The lower courts failed to properly assess the risk of torture or other ill-treatment which would occur if the applicants were extradited to the People's Republic to China
The IInd Senate of the Constitutional Court (judge rapporteur Kateřina Šimáčková) ruled in favour of eight Taiwanese applicants and abolished decisions of the High Court in Prague and the Municipal Court in Prague. Those courts held that it is permissible to extradite applicants to the People's Republic of China (hereinafter China) for criminal prosecution for telecommunications fraud bearing in mind diplomatic assurances provided by China in the present matter. The applicants complained before the Constitutional Court that in mainland China they might be subject to torture, inhuman or degrading treatment or punishment. The Constitutional Court found their constitutional complaint well-founded.
The absolute prohibition of torture or similar cruel, inhuman or degrading treatment or punishment (ill-treatment) enshrined in Article 3 od the Convention for the Protection of Human Rights and Fundamental Freedoms and Article 7 para. 2 of the Czech Charter of Fundamental Rights and Freedoms comprises a positive obligation of the State to duly examine whether a person after her or his forced return – extradition or expulsion – would face a real risk to be subject to ill-treatment. The obligation of thorough review must be understood as a duty to conduct an assessment of a real risk which is proportional, current and sufficiently based on objective sources provided by several reliable authorities.
If a foreigner in the situation of forced return puts forward serious reasons to believe that she or he might be in risk of ill-treatment, the competent authority deciding on her or his return – in the present case the High Court in Prague and the Municipal Court in Prague – must refute all doubts that he or she would be, in the country to he or she is to be returned, subject to a real risk of ill-treatment. If the High Court in Prague held that as a condition to rule against the extradition, the ill-treatment would have to be a phenomenon as ordinary that it would be highly probable that it would affect the returned individual or it would have to be a wide-ranging and abundantly occurring practice, such conclusions do not comply with constitutional and international standards of the protection against ill-treatment.
The Constitutional Court took into account in particular reports of the Czech Ministry of Foreign Affairs and the Czech Embassy in the People's Republic of China as well as the opinions and reports of international bodies and organisations. It follows from the cited that in case of their extradition the applicants would be in the situation of a real risk of ill-treatment due to poor conditions in prisons and mistreatment of suspects during criminal prosecution and also during imprisonment. The lower courts failed to take duly into account those reports and the risk of ill-treatment of the applicants.
Even the diplomatic assurances provided by China, which the courts considered sufficient, have not ruled out the risk of ill-treatment. Diplomatic assurances may only be relied on in the extradition proceedings if those are of such nature to effectively minimalize the risk of ill-treatment after the return of an individual and if those may be in good faith considered reliable. The principle of non-refoulement to a country where individuals may risk to be tortured or otherwise ill-treated will only be complied with if in a particular case diplomatic assurances effectively removing any real risk of ill-treatment in the country in question were to be provided. In the current case, however, the provided assurances were not of nature to effectively minimize the risk of ill-treatment. Those assurances were not provided by an authority competent to do so according to the Chinese law and it was, hence, unclear whether those would bind Chinese criminal prosecution authorities. The overview of the relevant provisions of the Chinese criminal law and of the international conventions by which the country is bound may not be considered as sufficient protection against ill-treatment as it is common knowledge that in practice various forms of ill-treatment occur. Having regard to the fact that the Czech Republic has no experience regarding the compliance of the People's Republic of China with assurances provided, it would have been appropriate to remain cautious and to examine whether similar assurances provided to other European countries were complied with in the past. Nor the reassurance that the applicants would be allowed to be visited by the officers of the Czech Embassy pursuant the conditions set by Chinese law appears to be a sufficient guarantee. Those visits were not supposed to take place without the presence of third parties and, moreover, the Chinese legislation does not provide for conditions under which any such visits may take place and it is, thus, unclear how the reassurance would be carried out in practice.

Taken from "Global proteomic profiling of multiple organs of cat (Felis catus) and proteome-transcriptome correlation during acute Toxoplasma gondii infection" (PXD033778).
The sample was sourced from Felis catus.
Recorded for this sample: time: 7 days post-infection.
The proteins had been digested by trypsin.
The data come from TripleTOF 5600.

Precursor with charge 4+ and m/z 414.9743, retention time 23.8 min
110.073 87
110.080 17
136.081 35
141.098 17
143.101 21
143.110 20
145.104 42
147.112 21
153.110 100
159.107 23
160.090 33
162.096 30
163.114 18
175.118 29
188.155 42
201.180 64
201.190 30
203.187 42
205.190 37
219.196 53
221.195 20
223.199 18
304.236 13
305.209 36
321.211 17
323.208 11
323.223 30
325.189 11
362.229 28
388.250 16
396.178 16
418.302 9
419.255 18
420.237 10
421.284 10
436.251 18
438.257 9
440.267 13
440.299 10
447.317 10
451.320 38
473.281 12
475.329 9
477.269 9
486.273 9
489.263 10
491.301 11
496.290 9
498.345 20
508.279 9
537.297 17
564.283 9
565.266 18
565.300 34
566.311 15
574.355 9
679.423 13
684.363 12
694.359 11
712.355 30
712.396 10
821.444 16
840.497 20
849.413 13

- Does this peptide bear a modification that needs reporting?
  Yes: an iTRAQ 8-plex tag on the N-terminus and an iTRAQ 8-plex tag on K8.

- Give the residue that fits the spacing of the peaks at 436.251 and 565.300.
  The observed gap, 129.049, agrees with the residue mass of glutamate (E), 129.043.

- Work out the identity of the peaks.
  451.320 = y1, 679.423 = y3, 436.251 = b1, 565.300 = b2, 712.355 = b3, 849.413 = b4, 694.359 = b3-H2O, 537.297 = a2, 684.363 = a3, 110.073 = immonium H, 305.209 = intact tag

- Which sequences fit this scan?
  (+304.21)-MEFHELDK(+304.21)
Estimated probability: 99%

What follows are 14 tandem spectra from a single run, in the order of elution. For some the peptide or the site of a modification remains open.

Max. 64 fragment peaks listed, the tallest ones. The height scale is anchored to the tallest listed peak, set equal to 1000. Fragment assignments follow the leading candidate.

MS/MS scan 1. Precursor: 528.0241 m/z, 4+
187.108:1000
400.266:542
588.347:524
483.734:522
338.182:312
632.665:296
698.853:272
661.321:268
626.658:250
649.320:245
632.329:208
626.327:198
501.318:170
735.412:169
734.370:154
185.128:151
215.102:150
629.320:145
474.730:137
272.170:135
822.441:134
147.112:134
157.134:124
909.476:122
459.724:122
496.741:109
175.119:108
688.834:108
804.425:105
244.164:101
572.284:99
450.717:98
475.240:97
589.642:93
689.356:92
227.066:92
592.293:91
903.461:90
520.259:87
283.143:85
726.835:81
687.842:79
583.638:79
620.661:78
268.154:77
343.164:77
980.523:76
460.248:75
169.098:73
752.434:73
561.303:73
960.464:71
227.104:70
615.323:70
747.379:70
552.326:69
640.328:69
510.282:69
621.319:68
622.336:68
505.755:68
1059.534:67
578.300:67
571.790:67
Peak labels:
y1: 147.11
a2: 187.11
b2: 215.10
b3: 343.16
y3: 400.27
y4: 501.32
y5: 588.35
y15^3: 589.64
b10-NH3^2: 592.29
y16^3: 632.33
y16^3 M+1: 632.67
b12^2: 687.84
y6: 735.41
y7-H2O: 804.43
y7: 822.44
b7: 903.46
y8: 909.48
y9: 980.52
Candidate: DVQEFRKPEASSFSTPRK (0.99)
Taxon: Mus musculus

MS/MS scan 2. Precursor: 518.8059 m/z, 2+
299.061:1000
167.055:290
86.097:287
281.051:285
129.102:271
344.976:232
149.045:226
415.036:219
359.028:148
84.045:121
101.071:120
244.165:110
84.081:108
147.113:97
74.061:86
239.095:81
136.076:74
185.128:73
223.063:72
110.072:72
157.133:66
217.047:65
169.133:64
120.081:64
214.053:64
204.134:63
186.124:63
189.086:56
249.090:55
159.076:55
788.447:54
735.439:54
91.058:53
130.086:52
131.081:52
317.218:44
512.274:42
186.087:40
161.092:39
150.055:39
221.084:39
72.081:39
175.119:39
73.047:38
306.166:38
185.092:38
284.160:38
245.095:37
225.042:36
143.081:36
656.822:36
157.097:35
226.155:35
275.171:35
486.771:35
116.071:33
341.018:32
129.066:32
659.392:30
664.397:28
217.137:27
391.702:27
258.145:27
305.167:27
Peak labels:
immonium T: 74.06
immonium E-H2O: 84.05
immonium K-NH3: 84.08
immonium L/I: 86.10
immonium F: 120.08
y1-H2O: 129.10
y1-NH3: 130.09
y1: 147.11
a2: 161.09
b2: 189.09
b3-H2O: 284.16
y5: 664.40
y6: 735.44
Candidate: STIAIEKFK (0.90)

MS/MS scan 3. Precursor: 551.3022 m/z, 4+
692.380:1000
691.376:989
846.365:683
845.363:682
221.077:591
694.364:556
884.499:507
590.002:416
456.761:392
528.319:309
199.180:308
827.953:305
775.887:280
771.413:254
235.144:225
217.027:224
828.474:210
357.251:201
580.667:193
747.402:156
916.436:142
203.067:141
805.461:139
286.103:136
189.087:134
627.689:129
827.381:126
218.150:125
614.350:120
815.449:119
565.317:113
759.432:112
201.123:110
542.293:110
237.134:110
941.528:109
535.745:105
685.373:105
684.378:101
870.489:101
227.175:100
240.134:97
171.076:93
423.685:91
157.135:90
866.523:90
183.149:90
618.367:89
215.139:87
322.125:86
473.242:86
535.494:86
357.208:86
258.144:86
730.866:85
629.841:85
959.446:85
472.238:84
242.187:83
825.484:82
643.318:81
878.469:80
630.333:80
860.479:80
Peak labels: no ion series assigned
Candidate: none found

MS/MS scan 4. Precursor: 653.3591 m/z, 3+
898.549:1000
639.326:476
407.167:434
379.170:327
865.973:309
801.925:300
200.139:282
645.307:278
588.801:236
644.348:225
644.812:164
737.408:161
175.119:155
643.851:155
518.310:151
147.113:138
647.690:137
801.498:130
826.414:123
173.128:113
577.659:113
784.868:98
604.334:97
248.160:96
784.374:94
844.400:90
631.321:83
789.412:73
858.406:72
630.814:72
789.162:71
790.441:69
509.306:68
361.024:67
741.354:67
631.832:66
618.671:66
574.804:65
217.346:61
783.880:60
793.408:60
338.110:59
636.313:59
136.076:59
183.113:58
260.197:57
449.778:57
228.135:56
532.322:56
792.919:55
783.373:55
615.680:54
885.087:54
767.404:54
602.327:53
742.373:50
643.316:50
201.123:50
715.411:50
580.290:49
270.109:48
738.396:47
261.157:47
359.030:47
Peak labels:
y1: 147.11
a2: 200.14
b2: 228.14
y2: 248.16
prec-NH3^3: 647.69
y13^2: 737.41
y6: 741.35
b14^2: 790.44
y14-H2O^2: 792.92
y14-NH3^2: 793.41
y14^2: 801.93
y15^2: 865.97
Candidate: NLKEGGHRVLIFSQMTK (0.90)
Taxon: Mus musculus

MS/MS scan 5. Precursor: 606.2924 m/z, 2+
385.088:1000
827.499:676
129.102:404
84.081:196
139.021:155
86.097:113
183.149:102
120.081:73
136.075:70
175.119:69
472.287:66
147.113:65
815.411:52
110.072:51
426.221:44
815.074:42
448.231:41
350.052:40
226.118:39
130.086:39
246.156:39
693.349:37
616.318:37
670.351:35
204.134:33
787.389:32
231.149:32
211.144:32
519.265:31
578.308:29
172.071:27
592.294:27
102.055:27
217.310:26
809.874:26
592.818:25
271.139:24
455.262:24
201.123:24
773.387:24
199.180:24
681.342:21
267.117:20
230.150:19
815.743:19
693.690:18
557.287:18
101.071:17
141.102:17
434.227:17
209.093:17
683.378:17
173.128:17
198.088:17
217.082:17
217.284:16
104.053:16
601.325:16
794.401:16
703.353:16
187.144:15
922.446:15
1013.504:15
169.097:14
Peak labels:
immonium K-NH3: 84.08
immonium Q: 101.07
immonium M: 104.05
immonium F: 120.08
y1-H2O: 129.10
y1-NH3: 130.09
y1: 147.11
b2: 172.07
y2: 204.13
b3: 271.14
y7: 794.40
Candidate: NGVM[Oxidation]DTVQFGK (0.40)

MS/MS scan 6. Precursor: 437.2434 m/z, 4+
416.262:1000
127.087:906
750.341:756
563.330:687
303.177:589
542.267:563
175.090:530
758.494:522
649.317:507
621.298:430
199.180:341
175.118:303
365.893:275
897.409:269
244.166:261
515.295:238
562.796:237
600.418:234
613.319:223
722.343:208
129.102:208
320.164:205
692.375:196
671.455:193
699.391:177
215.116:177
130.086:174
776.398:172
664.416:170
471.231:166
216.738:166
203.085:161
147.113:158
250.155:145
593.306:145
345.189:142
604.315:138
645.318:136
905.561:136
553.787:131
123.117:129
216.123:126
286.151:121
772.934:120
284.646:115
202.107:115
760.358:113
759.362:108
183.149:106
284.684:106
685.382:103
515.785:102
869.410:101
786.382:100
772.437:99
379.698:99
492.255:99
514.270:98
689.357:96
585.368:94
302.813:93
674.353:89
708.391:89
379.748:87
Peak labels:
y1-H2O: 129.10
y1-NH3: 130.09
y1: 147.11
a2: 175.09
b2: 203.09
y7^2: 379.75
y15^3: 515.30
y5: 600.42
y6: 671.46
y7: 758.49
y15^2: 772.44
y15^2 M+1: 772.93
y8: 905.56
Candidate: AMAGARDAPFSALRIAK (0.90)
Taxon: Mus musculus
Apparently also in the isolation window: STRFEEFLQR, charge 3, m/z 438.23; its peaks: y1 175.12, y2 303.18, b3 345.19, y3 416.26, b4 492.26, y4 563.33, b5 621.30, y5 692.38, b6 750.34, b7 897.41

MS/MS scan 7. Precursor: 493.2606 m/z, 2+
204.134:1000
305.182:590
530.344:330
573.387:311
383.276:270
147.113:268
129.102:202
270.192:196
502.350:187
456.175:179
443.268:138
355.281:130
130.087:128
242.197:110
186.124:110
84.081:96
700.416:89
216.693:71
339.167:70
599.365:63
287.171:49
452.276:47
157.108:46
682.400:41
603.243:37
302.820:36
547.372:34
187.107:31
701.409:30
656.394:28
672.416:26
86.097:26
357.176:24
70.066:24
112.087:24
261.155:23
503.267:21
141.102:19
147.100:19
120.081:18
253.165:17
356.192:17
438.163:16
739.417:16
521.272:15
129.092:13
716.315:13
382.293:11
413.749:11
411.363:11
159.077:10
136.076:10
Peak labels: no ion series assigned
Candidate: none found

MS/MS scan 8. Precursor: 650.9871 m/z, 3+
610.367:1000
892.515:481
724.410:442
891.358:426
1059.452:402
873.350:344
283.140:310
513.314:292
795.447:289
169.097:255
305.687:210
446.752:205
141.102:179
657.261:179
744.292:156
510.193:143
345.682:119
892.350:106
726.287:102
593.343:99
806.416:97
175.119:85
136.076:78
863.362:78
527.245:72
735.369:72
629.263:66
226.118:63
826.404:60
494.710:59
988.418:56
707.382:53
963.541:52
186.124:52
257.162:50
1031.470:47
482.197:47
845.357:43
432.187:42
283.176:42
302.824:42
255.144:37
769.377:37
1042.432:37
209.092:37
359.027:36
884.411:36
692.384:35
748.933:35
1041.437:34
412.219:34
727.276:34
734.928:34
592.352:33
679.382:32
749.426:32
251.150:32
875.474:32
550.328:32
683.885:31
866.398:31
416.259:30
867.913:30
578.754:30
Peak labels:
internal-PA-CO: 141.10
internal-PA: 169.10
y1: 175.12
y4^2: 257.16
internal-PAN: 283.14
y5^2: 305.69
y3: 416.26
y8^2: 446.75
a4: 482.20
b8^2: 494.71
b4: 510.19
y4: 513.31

The lower courts have, therefore, violated the applicants' right to a thorough assessment of any risks of torture, inhuman or degrading treatment in case there were to be returned to their country of origin, as they failed to gather all necessary information on the potential risk, as they applied, when assessing any such information, too high standard of proof of wide-range or high probability (in respect of conditions in prisons and the course of criminal prosecution) and, thus, considered the diplomatic assurances provided to be sufficient even though, in reality, those do not constitute a sufficient guarantee which would rule out the real risk of ill-treatment.
The text of the judgment no. II. ÚS 2299/19 of 9 April 2020 in Czech may be found here (495 KB, PDF).